in prosecution ; whether it is available to other persons in other situations
does not call for a decision in this case ". Since the First Information
Report bad been recorded against the petitioners in that case it followed that
the first test that a formal accusation relating to the commission of an
offence must have been leveled was satisfied. The question which was then
considered was whether there was any basis in the Indian Law for the assumption
that a search or seizure of a thing or document is in itself to be, treated as
compelled production of the same; and it was held that there would be no
justification for treating the said search or seizure as compelled production;
that is why the challenge to the validity of the search warrants issued against
the petitioners was repelled.
The effect of this decision thus appears to
be that one of the. essential conditions for invoking the constitutional
guarantee enshrined in Art. 20(3) 437 is that a formal accusation relating to
the commission of an offence, which would normally lead to his prosecution,,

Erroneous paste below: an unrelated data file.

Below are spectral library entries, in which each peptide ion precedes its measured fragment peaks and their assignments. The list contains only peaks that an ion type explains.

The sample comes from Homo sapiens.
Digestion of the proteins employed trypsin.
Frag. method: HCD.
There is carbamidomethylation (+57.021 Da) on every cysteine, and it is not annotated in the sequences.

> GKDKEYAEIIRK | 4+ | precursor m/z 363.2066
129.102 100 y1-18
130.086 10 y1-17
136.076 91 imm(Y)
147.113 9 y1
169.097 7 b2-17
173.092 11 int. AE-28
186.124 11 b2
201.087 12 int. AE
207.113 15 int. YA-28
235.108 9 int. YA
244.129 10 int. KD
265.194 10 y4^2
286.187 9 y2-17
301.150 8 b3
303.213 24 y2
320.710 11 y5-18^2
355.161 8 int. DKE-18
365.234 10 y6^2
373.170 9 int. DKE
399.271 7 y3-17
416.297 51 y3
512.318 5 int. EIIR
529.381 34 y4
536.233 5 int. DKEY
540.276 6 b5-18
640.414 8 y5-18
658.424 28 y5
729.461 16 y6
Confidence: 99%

must have been leveled against the party who is being compelled to give
evidence against himself; and this conclusion, in our opinion is fully
consistent with the two other decisions of this Court to which we have already
There are two other subsequent decisions of
this' Court to which reference may be made. In Thomas Dana v. State of Punjab
(1), according to the majority decision " prosecution " in Art. 20(2)
means a proceeding either by way of indictment or information in a criminal
court in order to put an offender upon his trial. It would be noticed that this
conclusion is wholly consistent with the view taken by this Court in the case
of Maqbool Hussain (2) and S. A. Venkataraman (3). In Mohammed Dastaqir v. The
State of Madras (4) this Court had to consider Art. 20(3). The appellant in
that case had gone to the bungalow of the Deputy Superintendent of Police to
offer him a bribe which was covered in a closed envelope with a request that he
might drop the action registered against him. The police officer threw the
envelope at the appellant who took it up.
While the appellant was still in the bungalow
he was asked by the police officer to produce the envelope and he took out from
his pocket some currency notes and placed them on the table without the
envelope. The notes were then seized by the police officer and a rubber stamp
of his office was placed on them. On these facts it was urged that in relying
upon the evidence of compelled production of notes the prosecution had ,